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ADHD and New Years Resolutions (Part 2): Commonly Broken Resolutions

We recently came across an article on the Time Magazine website outlining their top 10 commonly broken new years resolutions. While we don’t necessarily love the article – it seems to put a lot of emphasis on ‘laziness’ as a blocker with resolutions – we did enjoy picking out our top choices based on our experience with ADHD.

Based on this list, we now present to you Springboard Clinic’s top 5 commonly broken new years resolutions. This list is by no means comprehensive, and by no means scientific – it is simply an introduction to some of the most common types of resolutions that individuals with ADHD struggle to follow-through with:

  1. Lose weight and get fit. If you’ve made this resolution before, at least feel better knowing that you’re one of many, many people who have set similar sights. Whatever your motivation for exercise, when you have ADHD a goal such as this can be a doozy to follow-through with – you’re only accountable to yourself, and because it can sometimes feel like a chore or an annoying add-on to your day, it can be far too easy to put off in the moment.
  2. Be less stressed. Okay, we can see where this is an important intention – individuals with ADHD are particularly prone to stress and can become overwhelmed much more easily than their non-ADHD counterparts. However, think about how vague this goal is…what does it mean to ‘be less stressed’? How can you measure that? It’s no wonder so many people struggle to follow-through with a resolution like this – it’s barely a concrete resolution to start with!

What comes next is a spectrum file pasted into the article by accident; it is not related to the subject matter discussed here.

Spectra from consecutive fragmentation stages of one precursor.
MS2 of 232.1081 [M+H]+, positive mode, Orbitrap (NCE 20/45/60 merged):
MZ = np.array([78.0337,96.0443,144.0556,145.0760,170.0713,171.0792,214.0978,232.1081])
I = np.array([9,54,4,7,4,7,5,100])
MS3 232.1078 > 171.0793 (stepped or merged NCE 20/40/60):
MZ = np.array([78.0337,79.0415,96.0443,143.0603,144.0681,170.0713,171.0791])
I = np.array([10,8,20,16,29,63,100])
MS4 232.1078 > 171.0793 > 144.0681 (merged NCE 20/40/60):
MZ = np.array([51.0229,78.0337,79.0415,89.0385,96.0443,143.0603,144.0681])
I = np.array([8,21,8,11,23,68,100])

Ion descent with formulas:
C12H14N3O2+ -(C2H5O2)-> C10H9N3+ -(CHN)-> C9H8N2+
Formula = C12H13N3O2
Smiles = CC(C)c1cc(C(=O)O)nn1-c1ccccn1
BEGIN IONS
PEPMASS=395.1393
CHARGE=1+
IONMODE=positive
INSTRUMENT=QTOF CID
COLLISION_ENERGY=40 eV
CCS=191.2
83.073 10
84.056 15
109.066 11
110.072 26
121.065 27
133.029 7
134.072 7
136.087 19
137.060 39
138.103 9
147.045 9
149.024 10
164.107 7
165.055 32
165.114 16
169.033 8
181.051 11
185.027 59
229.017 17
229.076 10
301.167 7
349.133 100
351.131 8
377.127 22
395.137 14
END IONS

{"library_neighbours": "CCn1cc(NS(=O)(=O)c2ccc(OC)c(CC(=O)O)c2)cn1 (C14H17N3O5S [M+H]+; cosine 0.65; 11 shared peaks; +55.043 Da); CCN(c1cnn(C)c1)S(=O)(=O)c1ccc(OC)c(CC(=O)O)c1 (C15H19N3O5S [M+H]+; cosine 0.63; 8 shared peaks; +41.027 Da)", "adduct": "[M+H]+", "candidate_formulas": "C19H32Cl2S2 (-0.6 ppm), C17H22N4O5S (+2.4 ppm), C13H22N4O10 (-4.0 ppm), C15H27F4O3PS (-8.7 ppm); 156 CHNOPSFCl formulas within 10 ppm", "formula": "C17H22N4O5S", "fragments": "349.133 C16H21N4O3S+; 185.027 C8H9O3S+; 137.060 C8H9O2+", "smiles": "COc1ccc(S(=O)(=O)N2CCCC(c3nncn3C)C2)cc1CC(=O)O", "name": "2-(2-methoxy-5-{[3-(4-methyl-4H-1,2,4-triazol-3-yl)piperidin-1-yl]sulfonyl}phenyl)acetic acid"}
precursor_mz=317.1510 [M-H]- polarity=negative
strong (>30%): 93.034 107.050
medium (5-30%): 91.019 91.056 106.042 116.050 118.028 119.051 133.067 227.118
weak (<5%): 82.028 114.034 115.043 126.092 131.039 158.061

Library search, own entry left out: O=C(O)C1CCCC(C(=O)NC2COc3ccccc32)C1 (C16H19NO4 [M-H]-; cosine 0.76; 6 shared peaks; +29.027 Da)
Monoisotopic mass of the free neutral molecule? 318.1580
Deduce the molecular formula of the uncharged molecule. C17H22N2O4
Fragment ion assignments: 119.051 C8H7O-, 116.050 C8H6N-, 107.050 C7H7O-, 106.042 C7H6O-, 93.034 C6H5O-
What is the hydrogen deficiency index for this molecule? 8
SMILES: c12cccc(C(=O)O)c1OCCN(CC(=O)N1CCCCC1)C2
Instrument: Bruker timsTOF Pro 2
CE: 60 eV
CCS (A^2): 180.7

3. Spend More Time with Family. This is an extremely common resolution – people look back on the year and realize just how much life got in the way of spending quality time with others. Unfortunately, life will always get in the way, and individuals with ADHD often have a tough time planning for this. The ADHD brain is very focused on the ‘now’ – what’s right in front of them. So, despite good intentions, those plans to spend quality time with others can very easily get pushed into the ‘not now’ when life rears its head.
  4. Learn Something New. This is one of those resolutions that seems like an awesome idea in the moment, but can be incredibly hard to maintain once the initial surge of motivation peters out. While you may really want to learn French or start painting, once the goal starts to feel like a chore, or takes more time or effort than anticipated, individuals with ADHD often lose their momentum very quickly and move on to the next best thing!
  5. Get Out of Debt and Save Money. This resolution is pretty synonymous with the new year – most of us have a debt-hangover after a month of holiday spending, and so it makes sense to want to tighten the belt come January. Problem with this resolution is it requires a lot of the forethought and impulse-regulation that does not often come easily to an individual with ADHD. It’s all well and good to say you’re going to create, implement, and follow-through on a budget, but in practice it’s a whole different ballgame.

While this list may not cover your own resolution, the common themes that get in the way are pretty consistent. In a nutshell, in order for you to more successfully follow-through on a new years resolution, you need to:

  1. More clearly define the resolution
  2. Plan for it

We’re going to talk about this in more detail next week,  but in the meantime have a good hard look at your current resolution and decide whether or not you’ve addressed these two themes. If not, don’t fret! We’ll take you through some ideas to help with this in our next installment.

Next up: Improving your Follow-Through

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